Eight Lessons from Art Levinson (Genentech/Calico)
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Art Levinson is the CEO of Calico (a company funded by Google to develop new medicines for aging) as well as the Chairman for Apple, and he was CEO of Genentech from 1995 to 2009. In 15 years, Art went from a scientist to CEO of Genentech, which was his first job after doing a postdoc at UCSF. His tenure was characterized by increasing the company’s focus, preserving its science-first culture, and leading the approval for a string of transformative medicines from Herceptin to Avastin.
When Art first arrived at Genentech in 1980, the company gave him freedom to still pursue his own research projects: figuring out how to make mammalian cells usable for biomanufacturing of drugs. This work actually led to the use of Chinese hamster ovary (CHO) cells to make biologics, which has become a standard in the industry. In 1995, Art became CEO of Genentech (a decision that was seen with skepticism since he was a scientist and not an executive) where he doubled down on R&D and became the leader in oncology drug development leading to Genentech’s acquisition by Roche in 2009. However, Art’s impact on Genentech can still be felt to this day in terms of clinical success and scientific culture.
1.“Genentech can only develop one product at a time.” When Art became CEO of Genentech, the company’s culture had shifted toward marketing the previous 5 years. So his job was to reorient Genentech back to R&D and give the company a new focus.
2. “Almost since I can remember, I’ve been interested in understanding how things work, how things are put together. That’s always been a very important motivator for me.”
3.“I completely love this place. It was very tough for me to see us getting beat up.” Art was appointed CEO in the backdrop of Genentech dealing with its prior CEO looking for a personal loan guarantee during negotiations with Roche and probes into whether the company promoted its human growth hormone (HGH) product for non-approved uses. Art was a Genentech-life and worked to perverse the unique culture of the business.
4.“Some people look at the sky because they like to marvel at how small we are. I’d rather marvel at how much we've learned and the possibilities that are still out there.” Art's first love was astronomy, which ultimately led him to study biology after reading a Carl Sagan Book.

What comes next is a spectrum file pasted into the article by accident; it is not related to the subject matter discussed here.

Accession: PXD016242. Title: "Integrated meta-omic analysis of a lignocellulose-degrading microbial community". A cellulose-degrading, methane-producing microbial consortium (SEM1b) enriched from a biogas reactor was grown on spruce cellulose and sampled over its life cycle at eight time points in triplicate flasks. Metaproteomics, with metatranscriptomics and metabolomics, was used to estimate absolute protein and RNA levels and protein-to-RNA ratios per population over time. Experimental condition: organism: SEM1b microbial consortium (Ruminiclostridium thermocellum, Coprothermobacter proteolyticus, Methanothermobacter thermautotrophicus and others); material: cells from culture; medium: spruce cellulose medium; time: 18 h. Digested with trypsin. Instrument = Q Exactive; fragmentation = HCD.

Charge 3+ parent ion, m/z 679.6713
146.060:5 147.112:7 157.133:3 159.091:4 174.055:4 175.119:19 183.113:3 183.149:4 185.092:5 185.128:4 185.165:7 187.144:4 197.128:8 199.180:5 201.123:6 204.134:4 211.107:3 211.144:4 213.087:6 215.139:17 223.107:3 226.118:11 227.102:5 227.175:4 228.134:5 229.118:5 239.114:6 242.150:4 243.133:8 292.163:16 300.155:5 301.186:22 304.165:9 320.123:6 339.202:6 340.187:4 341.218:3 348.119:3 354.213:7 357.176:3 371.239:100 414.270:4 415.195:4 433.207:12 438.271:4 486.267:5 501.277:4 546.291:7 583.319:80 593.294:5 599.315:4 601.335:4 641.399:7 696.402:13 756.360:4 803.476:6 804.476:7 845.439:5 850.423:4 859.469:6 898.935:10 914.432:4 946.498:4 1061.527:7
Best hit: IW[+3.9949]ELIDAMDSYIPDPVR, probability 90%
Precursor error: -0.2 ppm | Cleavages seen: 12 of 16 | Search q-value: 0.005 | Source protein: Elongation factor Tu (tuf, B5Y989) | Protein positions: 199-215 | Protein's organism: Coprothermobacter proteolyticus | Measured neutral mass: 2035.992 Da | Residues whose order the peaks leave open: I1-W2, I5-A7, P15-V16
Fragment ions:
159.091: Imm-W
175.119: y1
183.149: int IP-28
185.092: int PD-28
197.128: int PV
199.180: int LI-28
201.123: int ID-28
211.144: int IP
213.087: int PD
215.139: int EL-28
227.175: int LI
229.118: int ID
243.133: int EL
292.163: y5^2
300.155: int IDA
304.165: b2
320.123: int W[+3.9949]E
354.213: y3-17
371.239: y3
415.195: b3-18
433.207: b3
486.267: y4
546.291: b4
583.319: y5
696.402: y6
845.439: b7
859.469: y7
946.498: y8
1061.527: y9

5.“By the early 1990s, the bioentrepreneurial drive of Genentech's researchers posed a dilemma for the company's future. As we learned over the years, the financial realities of the marketplace would not allow us to pursue every research opportunity into development. Yet, we needed to preserve a core asset of our business: The innovation that comes in an environment where scientific freedom is held sacred.
Around the time I assumed leadership of research at Genentech, we launched an effort to examine in detail all of the projects that used a significant proportion of our scientific infrastructure. From this, we established a way to rate projects based on scientific feasibility, medical need, market potential, market protection, and manufacturing economy.
To ensure that the company would have the resources available to back the most promising projects, we decided to move forward only with those projects that met our criteria for all five of these considerations. In so doing, we terminated more than half of our research projects. We used these same criteria to determine which projects to move into and to continue through clinical development.
With our discovery research and clinical scientists accustomed to considering only some of these criteria, this was not an easy task. But over time, Genentech's scientists came to recognize the benefit of considering medical need and market and manufacturing realities relatively early in the process. It is far worse to have an exciting fortuitous discovery dropped at a later stage because there are simply not enough resources available, than to have an agreement upfront that as long as your project meets these criteria, Genentech will pursue it. In this way, we still encourage our scientists to use their unique backgrounds and skills to develop novel areas of research.”
Genentech was no longer the small startup Art first joined. The company had a series of approved medicines, a pipeline of drug candidates, and a push to generate profits. As a result, he had to find a way to build a profitable biotech company while preserving the scientific culture. Art focused on 3 areas: immunology, cancer, and vascular biology and changed the ways research projects were measured.
6. “The biotechnology industry will typically spend up to 40 percent of its revenues on research and development, while other high tech fields—computers, semi-conductors—spend a fraction of that. We’re still expected to make a profit, so it’s a tightrope we’re walking. Drug development is very expensive, and you’ve got to take risks. In the past few years, I’ve started to feel relatively confident that, with the level of profitability we’ve achieved and with our commitment to the basic science, we have established a new business model, at least for this industry.” Art mastered the balance of leading a profitable biotechnology company.
7. “These ads with people running through flowers and dancing are distasteful.” Genentech did not use television advertisements directed to consumers; this reinforces the strong scientific culture of the company.
8.“I was finishing my postdoc and I thought that maybe I would go to this company for a year or two, learn some of the recombinant DNA technology, and then go back into academia. At that time, very few respectable scientists went into industry. Most of my academic colleagues thought I was out of my mind. Of course, many are now on Genentech’s scientific board or they are shareholders.” Art ended up staying at Genentech for over 3 decades.